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14-year-old caught drink-driving in Norfolk

12:22 02 October 2014

Norfolk Constabulary vehicle.

Norfolk Constabulary vehicle.

Archant Norfolk Photographic © 2011

Children as young as 14 are being caught drinking and driving in East Anglia, police records show.

A total of 68 under-18s were arrested for drink driving in Norfolk between 2008 and 2013, with 69 detained in Suffolk and 37 apprehended in Cambridgeshire.

The youngest drink-drive offender in Norfolk was a 14-year-old, arrested in 2011, with 15-year-olds held in Suffolk in 2010 and 2011 and in Cambridgeshire in 2009, 2010 and 2011.

The figures were supplied following a Freedom of Information Act request by in-car camera provider Nextbase, with data requested from 43 police forces.

Chief Inspector Chris Spinks, head of roads policing for Norfolk and Suffolk, said: “Drink-driving is policed as part of the fatal four.

“We recognise that drink-driving is one of the four top causes of either collisions or collisions contributing to fatalities, so we do focus on that.”

He added there is a specific focus on educating young people about the dangers of drinking and driving, with more than 8,000 young people across the region contacted in the last year.

“Officers will go to year 11 students, around the age group that have been involved in these occurences,” he said. “They focus on the consequences of this behaviour.

“I’m quite proud of what we’ve done in relation to the education.”

He stressed that it was rare for an under 18 to get behind the wheel while under the influence, with 772 drink-drive arrests in Norfolk and Suffolk in 2013 and fewer than 10% of these being under-18s.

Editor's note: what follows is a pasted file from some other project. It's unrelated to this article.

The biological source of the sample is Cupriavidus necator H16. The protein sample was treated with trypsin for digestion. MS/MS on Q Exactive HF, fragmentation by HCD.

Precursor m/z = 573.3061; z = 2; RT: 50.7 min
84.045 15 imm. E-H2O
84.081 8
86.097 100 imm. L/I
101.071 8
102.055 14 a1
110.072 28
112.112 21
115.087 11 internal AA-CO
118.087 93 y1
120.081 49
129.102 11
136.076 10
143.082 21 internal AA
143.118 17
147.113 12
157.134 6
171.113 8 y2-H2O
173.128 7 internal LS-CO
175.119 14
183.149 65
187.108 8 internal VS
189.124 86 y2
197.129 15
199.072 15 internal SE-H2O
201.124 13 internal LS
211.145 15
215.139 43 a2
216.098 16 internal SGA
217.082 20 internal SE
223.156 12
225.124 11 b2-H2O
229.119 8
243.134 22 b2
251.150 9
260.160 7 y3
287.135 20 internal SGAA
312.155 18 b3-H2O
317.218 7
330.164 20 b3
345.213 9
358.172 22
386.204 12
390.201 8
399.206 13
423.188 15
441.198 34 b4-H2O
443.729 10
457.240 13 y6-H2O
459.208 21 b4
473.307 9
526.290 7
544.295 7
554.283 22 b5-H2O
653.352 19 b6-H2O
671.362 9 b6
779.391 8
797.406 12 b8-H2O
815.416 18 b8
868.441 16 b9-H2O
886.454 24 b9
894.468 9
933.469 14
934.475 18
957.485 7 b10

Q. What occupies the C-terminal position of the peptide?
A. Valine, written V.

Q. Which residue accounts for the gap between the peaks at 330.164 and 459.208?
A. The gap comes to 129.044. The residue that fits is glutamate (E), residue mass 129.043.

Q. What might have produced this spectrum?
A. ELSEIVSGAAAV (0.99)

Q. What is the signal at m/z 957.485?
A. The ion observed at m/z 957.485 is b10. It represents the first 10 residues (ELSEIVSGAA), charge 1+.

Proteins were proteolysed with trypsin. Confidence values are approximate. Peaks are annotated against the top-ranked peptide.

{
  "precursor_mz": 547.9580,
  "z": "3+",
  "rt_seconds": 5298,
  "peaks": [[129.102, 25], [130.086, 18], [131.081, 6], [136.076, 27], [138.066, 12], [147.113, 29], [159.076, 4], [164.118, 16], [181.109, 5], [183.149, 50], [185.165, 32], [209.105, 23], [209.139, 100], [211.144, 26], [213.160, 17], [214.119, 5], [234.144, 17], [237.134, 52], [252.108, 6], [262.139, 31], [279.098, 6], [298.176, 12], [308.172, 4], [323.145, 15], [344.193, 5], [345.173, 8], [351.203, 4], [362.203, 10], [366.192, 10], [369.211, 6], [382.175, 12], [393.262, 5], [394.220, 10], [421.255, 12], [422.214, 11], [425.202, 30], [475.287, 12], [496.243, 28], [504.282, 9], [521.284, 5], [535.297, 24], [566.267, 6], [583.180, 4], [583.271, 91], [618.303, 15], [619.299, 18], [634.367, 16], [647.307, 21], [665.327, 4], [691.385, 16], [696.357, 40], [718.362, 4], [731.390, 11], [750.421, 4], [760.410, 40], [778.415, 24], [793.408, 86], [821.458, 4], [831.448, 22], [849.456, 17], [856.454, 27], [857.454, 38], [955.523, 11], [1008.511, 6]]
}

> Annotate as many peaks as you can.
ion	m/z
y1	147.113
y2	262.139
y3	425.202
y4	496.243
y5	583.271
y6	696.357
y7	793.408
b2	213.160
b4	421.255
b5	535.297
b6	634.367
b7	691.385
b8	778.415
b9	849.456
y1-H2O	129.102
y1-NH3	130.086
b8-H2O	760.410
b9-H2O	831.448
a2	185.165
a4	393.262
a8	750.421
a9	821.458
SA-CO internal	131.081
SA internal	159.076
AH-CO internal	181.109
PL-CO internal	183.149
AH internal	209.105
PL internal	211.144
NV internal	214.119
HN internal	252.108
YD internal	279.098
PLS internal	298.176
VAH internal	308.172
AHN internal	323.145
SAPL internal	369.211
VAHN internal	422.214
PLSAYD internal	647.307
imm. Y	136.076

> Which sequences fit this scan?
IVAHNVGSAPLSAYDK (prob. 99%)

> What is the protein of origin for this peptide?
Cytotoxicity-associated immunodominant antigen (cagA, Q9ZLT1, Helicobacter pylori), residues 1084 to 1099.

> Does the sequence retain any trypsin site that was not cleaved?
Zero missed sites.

And he noted that some of these may relate to the driving of mopeds rather than cars.

The number of under-16s arrested for drink-driving between 2008 and 2013 was 17 in Norfolk, 14 in Suffolk and 12 in Cambridgeshire.

Every one of the 43 forces had apprehended under-18 drink-drivers during the six years.

The figures showed that the worst English region for underage drink-driving in this period was Greater Manchester where 409 under-18s were arrested.

Other hotspots included Scotland, with 718 drink-drive offenders from 2008 to 2013, Hampshire (276 offenders), Devon and Cornwall (241) and Sussex (160).

Nextbase spokesman Bryn Brooker said: “Uninsured drivers on UK roads pose a huge threat to the safety of the vast majority of responsible motorists and pedestrians.

“These threats come in many forms and today’s findings go to show that it’s not just those who illegally choose not to buy insurance. Motorists have to be aware of such threats and take appropriate measures to mitigate the risk.”

A Department for Transport spokesman said: “Tackling drink-driving is a priority for the government and we are taking steps to strengthen enforcement, including allowing roadside breath tests to be used as evidence in prosecutions and removing the statutory right of drivers to demand a blood or urine test at the police station which can give them time to sober up.

“We have also made it a requirement for convicted drink-drivers to take medical tests to prove they are no longer alcohol-dependent before being allowed to drive.”

Later the DFT spokesman said: “Under-age driving is illegal and no person under the age of 17 should be driving a car. We have tough laws in place to tackle those caught driving without a licence.

“Drink-driving is a menace that costs lives, and the Government is strengthening the law to help police crack down on this problem.”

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